|A raised crossing like the one we'd like to see across St Andrew's Gardens.|
|A drawing of the tight geometry needed to make cyclists safe. HT: Linda Cottrell|
:: No provision is made for north-south cycle movements on Ipswich Road North into Ipswich Road South. At present, as a Cyclecraft-trained rider, I may risk the double roundabouts but a three-lane super roundabout? Never! If you have someone in, say, Valentines Drive who works in Brook Street business park, how do YOU want them to get to work? What are the existing school journeys in this area and how are they made? In the current design, cyclists wanting to negotiate this roundabout will be in danger because of the high-speed radii and the long straights with minimum “slowing down” geometry. The maximum junction radius on the roundabout should be 6m with overrun areas for large vehicles. Harwich Road is also a problem, as above. Your officers may point to the current low level of cycle traffic, but this is a symptom of the current situation rather than an excuse for inaction.
:: The greater traffic capacity will undoubtedly lead to greater pollution in East Bay/Brook Street — which road scheme hasn't led to an increase in traffic both on the road and its feeder streets? No attempt is made to mitigate what could be a disastrous decrease in air quality in this key corridor, used by schoolchildren and adjacent to local schools. I would be grateful if you could provide technical details, which we will run past our own traffic volume/pollution experts.
:: The ECC cycling strategy sets targets for increasing cycling. We are well into the forecast period and unless improvements and attractiveness of cycle routes are built into every scheme, the targets will be missed. This scheme in its present form does nothing to promote or encourage modal shift.
:: The retention of the crossing on Cowdray Avenue is welcome but the other crossings, most notably the two-stage puffin, will not encourage pedestrians — they will be more likely to jump in a car for the shortest of trips.
:: From a driving perspective the current layout works well except at peak times. We again ask if a single roundabout is the answer or a "pipeline" scheme pulled from the bottom drawer to show readiness to spend a grant.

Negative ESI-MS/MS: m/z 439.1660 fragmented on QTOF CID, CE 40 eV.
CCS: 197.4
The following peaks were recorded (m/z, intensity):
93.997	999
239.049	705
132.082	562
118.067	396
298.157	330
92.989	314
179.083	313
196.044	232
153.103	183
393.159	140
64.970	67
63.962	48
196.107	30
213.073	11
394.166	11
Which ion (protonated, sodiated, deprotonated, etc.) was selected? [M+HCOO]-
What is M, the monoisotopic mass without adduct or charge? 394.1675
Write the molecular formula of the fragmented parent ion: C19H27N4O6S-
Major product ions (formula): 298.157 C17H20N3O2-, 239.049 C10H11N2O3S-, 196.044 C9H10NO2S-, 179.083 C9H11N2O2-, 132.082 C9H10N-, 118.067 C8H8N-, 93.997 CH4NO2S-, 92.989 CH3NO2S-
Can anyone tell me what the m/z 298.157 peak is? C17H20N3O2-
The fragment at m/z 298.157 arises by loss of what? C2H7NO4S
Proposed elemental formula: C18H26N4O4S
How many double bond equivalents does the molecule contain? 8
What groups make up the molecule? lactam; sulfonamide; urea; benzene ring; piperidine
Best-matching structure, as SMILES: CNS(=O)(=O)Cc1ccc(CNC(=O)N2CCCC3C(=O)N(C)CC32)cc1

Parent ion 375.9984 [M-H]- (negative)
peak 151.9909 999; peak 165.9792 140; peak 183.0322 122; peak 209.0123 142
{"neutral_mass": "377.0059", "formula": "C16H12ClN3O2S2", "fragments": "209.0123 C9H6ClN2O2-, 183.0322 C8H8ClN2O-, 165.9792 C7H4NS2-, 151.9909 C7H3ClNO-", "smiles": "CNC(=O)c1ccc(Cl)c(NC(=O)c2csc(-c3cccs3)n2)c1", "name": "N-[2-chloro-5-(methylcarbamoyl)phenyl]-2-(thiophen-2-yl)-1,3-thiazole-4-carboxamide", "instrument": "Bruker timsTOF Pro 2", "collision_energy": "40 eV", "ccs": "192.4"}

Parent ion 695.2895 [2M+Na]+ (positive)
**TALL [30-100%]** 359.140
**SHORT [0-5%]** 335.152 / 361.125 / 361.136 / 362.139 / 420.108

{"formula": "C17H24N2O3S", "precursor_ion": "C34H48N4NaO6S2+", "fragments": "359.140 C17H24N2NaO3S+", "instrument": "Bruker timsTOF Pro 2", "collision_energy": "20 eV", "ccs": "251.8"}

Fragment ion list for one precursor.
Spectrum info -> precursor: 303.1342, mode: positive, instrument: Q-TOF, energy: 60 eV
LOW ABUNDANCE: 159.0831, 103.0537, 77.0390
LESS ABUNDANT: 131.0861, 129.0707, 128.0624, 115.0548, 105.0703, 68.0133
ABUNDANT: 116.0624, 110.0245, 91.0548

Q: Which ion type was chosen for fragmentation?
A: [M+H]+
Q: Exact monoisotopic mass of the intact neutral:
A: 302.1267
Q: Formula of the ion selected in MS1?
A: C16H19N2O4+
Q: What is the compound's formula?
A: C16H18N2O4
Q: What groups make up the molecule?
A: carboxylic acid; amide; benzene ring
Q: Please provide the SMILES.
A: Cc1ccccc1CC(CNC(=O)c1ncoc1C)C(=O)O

In conclusion, we said that the more we consider this scheme and its pitfalls, and set these against the issues posed by the advent of the garden villages, the more we are convinced that ECC needs to scrap this plan.
A new scheme should have cycle permeability on all arms and first-class pedestrian/cyclist provision. If tweaks can be made to the double roundabout design which improve matters for motorists, then well and good. ECC's current thrust, especially with the garden villages in mind, is to promote sustainable transport, and this scheme tries to fit that around the cars rather than vice versa: it will do little if anything to promote active travel. On top of this, any future changes could cause controversy because you would have to “take space from the motorist”.
We told ECC: "At present you have the chance to install first-class cycle and pedestrian facilities and tweak traffic throughput — please don’t miss it."
We'll keep you in touch with developments via this blog — or you could join our email newsgroup at
:: On a separate point, Oregon's experience of using dongles to measure and possibly charge for car use by the mile is worth further study. This link is from 2015 but there have been substantial developments since then. Yes, there is an issue of personal liberty and privacy, but arguably people lose that the moment they carry a smartphone, drive in an area with ANPR cameras or use Aviva insurance data boxes.
Will Bramhill, December 8, 2017
* house of multiple occupation, a shared home usually in the private rented sector